Yet it is the storytelling device, the personification of the reader as a third person omnipotent being present in the consciences of Stephen, which impresses the modern reader. Because dinner table political speech, childhood idealism, secularism and cultural revolution has become so common as to be appropriate for daytime television. Which is perhaps where postmodern contribution to culture is most clearly displayed. In that Joyce did not invent these themes, Picasso did not create abstraction, rather they stimulated a desire to widen the cultural aperture enough to view these technicalities in there natural context. Real life experiences.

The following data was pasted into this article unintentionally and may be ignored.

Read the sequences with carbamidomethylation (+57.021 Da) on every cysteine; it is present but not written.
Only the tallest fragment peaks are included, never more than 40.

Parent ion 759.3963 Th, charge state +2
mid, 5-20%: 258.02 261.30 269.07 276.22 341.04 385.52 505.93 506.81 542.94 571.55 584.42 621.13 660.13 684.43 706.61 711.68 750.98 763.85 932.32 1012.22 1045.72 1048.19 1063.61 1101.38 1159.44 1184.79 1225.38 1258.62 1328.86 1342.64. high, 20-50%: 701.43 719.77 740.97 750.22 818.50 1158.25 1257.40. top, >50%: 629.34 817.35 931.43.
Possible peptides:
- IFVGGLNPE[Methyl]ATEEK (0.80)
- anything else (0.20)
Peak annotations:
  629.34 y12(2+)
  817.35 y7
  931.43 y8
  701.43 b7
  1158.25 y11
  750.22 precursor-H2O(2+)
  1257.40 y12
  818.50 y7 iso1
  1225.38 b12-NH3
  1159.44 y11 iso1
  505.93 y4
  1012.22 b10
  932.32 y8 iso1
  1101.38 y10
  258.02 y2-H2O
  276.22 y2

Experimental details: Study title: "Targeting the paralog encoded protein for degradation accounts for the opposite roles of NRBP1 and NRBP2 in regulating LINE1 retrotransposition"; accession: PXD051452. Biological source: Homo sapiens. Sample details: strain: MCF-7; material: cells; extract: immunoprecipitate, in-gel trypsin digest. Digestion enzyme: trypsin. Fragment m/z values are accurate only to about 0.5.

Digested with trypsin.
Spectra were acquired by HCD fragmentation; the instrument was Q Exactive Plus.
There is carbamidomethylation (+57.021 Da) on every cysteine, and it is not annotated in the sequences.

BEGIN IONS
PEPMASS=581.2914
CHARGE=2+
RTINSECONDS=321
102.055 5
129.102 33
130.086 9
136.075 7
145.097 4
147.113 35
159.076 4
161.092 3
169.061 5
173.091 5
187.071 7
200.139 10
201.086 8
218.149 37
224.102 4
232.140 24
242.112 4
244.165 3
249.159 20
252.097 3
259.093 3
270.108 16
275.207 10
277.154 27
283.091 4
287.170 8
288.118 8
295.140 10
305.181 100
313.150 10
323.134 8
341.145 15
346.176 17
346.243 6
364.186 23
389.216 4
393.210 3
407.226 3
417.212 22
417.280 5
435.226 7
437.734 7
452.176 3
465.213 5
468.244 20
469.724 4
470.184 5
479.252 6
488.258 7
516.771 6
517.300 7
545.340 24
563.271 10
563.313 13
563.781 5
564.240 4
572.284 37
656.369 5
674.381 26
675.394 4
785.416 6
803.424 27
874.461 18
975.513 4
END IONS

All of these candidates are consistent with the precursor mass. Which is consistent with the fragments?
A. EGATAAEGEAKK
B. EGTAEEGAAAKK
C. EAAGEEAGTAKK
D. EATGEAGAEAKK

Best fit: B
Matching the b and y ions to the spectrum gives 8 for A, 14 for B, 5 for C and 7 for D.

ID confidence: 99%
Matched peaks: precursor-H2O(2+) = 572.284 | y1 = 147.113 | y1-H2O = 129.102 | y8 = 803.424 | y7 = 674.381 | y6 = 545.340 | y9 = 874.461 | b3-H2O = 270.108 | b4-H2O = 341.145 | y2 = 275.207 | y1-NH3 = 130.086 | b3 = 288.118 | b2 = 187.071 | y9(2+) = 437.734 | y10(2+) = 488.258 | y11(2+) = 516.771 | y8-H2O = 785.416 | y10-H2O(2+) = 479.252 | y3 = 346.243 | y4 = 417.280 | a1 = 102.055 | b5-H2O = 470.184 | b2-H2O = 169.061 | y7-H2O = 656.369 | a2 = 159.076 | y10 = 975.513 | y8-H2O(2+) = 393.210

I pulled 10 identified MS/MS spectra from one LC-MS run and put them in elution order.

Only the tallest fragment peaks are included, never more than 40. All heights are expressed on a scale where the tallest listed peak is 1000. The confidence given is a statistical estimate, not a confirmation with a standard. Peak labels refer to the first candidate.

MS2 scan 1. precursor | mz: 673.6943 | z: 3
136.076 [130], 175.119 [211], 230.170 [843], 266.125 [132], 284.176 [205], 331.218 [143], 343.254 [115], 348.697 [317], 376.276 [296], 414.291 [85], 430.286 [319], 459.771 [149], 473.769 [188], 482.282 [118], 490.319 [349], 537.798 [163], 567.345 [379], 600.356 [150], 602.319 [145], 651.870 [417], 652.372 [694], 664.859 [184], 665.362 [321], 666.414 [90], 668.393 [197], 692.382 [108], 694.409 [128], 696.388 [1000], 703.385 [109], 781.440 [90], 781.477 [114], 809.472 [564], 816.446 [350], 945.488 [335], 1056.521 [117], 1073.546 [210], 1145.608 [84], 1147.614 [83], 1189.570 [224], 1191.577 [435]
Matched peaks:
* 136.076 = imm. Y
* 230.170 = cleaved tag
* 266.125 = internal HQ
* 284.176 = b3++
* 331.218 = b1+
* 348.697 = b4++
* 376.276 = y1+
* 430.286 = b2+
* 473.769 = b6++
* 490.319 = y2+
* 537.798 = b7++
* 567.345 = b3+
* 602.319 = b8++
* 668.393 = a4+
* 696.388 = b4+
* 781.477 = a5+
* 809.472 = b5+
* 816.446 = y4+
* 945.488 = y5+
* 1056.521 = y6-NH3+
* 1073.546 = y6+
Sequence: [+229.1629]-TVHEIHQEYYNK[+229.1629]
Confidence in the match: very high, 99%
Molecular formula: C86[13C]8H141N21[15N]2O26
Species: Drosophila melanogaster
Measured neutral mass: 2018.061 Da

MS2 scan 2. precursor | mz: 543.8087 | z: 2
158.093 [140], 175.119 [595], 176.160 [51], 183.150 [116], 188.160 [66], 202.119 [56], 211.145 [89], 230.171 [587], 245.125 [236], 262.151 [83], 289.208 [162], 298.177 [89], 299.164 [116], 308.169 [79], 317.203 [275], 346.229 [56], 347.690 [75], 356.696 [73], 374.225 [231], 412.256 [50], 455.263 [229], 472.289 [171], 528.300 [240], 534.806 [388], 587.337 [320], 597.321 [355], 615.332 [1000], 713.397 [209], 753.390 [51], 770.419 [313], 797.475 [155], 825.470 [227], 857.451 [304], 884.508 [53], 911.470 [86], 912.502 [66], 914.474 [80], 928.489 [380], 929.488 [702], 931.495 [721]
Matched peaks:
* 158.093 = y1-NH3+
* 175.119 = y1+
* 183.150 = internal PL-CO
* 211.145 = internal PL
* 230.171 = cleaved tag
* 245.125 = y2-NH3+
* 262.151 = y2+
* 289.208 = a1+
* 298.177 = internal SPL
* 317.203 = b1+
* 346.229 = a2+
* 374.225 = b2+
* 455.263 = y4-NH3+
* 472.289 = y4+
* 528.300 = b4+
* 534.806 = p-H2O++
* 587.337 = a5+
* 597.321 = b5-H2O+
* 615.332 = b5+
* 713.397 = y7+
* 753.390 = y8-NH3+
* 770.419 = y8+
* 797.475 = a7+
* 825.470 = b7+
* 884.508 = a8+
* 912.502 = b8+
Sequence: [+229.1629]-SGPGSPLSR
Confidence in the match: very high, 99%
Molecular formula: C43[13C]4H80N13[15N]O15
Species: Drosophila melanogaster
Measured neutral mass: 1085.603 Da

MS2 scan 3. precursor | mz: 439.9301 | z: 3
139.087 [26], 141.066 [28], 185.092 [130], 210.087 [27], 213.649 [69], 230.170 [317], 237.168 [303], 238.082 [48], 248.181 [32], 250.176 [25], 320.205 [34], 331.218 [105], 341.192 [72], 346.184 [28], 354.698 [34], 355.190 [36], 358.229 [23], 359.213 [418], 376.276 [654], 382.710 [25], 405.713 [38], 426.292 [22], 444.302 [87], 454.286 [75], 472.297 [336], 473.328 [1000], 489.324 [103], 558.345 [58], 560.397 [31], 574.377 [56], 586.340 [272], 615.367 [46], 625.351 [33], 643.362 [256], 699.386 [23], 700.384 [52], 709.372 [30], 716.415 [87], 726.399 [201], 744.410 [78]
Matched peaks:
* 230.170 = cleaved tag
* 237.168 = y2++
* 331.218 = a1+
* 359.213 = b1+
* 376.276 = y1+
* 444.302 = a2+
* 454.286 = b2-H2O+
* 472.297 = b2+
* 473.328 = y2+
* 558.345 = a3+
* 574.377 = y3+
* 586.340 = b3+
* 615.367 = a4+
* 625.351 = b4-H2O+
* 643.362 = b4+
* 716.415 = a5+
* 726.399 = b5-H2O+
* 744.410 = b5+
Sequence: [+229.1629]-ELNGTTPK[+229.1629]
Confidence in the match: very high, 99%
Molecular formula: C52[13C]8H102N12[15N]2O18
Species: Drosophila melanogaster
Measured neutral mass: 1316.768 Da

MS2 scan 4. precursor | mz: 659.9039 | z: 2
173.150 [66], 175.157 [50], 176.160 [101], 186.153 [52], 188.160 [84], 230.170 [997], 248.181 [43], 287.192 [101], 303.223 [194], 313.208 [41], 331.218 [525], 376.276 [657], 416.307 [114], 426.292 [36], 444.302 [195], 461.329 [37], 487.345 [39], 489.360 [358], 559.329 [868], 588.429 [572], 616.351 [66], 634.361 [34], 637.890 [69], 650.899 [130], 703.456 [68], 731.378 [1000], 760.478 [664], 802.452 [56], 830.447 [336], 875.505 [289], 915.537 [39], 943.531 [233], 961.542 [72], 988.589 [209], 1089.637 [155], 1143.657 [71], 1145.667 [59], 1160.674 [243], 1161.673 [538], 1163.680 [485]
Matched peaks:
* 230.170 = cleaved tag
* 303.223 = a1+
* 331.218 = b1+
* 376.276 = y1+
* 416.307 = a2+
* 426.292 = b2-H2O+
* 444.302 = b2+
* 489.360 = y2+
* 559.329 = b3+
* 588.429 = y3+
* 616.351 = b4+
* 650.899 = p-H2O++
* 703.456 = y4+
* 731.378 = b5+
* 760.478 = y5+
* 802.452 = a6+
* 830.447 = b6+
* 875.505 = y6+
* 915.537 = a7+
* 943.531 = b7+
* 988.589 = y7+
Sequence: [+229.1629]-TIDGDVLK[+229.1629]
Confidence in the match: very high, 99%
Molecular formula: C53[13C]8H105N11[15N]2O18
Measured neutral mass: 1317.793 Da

Another theme of Artist is this ironic self reflecting property of art. How good art, true art, reflects life, causing life to reflect art. It is a scientific process in a way. The revelation of the aesthetic soul bolstering the immaterial one. I believe the development of the religious feeling serves the same purpose and provides a stark contrast for the artistic version of feeling and expression. Religion, art, and science or education serve similar purpose, to illuminate the unknown and provide pathways to guide the individual. Joyce’s criticism of religion is art itself. Where one lacks the other thrives and vice-versa. Stephen Daedalus’s early obsession with religion fosters, in the later stages of the novel, a certain respect for the method with which the priests go about their duty. The artist, the intellectual, and the scholar are all linked by a common commitment to their cause as a transcendent form of existence.